Moody Air Force Base, Ga. --
Smoke billows into the air as flames char the land, fully engulfing everything in its path. Firefighters race to the scene and work quickly to get their hoses hooked up, protective gear on and ensure everything is functioning properly.
As they approach the aircraft, the burning jet fuel gives off an incredibly overwhelming heat. Breaking off into teams, they begin to combat the fire using techniques they’ve practiced many times before.
Moody’s 23d Civil Engineer Squadron firefighters and the Valdosta Fire Department practice techniques to extinguish the fires that could result after tragedies like this during live aircraft fire training, April 26-27, here.
“Training together helps us work better if something happens off this installation,” said Charlie Johnson, 23d CES assistant chief of training. “We need to have a good working relationship with Valdosta so we will be on the same page while combating those fires. That’s the benefit of having them out here with us.”
Training with live fire in a safe environment and combining the forces of firefighters, on base and in the local community, is beneficial to both sides, fostering a bond between the two departments.
“The proximity and willingness of Moody’s staff to allow us to come out here and train with their live fire prop is the reason we come,” said Carl Smith, Valdosta Fire Department training captain. “It’s wonderful for us and the biggest benefit is the camaraderie. We know these guys, and they know us. Training together gives us chances to interact.”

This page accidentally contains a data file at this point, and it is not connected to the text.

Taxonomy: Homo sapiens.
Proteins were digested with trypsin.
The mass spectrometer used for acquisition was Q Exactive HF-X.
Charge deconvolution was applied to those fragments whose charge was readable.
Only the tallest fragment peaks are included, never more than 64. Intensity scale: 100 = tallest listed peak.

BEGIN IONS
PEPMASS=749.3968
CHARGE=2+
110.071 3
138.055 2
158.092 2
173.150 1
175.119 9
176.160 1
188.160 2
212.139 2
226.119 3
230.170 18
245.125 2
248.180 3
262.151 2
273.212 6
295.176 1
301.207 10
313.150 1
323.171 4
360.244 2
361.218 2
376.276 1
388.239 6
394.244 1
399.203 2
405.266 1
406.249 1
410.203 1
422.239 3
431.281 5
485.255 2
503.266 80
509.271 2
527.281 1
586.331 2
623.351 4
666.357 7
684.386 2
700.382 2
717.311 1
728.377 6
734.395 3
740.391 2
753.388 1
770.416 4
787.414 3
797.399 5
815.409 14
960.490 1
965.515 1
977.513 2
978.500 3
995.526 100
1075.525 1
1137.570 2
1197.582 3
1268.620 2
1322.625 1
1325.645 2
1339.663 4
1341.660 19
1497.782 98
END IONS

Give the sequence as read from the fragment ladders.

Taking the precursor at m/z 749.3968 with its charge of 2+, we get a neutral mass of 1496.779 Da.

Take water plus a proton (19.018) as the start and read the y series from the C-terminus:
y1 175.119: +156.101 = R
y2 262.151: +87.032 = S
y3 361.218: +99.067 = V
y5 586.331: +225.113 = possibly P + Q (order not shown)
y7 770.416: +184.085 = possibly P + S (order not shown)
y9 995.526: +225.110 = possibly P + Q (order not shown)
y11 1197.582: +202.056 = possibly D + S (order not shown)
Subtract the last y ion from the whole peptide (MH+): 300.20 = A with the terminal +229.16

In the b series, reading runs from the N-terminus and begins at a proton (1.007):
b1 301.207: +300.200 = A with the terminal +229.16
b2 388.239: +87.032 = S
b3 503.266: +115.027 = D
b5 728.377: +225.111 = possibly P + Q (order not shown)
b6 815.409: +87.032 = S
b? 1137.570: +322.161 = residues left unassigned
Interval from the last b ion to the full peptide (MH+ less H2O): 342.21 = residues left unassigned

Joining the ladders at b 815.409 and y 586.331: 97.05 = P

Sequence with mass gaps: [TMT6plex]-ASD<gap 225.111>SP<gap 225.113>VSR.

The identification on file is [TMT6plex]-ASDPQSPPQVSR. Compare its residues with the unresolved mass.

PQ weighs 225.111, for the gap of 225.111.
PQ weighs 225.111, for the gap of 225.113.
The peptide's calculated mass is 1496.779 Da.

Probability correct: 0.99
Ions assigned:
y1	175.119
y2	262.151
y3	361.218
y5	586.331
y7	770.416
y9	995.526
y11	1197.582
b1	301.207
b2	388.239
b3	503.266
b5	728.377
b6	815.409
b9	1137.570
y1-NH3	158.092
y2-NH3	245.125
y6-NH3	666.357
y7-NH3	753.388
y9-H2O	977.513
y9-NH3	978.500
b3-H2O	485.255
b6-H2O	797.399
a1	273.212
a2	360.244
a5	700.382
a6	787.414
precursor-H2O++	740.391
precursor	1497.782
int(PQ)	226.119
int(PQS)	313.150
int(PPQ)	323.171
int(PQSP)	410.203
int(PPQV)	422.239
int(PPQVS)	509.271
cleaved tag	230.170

In order to maintain this relationship, the VFD comes to Moody twice a year, spring and winter, for live aircraft fire training.
“The realism of training with live fire lets the guys understand what their limitations are,” said Smith. “They see what they’re good at, what they need to practice on, and how to actually put out a live fire.”
Training supervisors work hard to ensure the scenarios and props are as realistic as possible but there are differences between what is used during training versus the real thing.
“The prop used at Moody is a propane prop that is controlled at all times by Chief Johnson,” Smith added. “He can turn it off in case of an emergency, but most of the structure burns that we do uptown are free burning. There is no shut off button on that.”
During a real aircraft fire, jet fuel would be burning instead of propane and firefighters would use foam to combat the flames instead of water. The prop’s realism makes it the closest these firefighters can get to the real thing and the familiarity the departments get out of working together is an added benefit.
“It’s always good to have them come out with us,” said Johnson. “We get familiar with their personnel and their equipment, so if we ever need to go off the installation, we know what they have and they know what we bring to the table.
“This training keeps our firefighters abreast on how to combat fuel fire dealing with aircraft,” added Johnson. “We need to know how to protect ourselves and how to properly combat those types of fires.”
Training together helps them perfect the techniques used to keep Moody and the local community safe and strengthens the bond between departments that allows them to work together efficiently.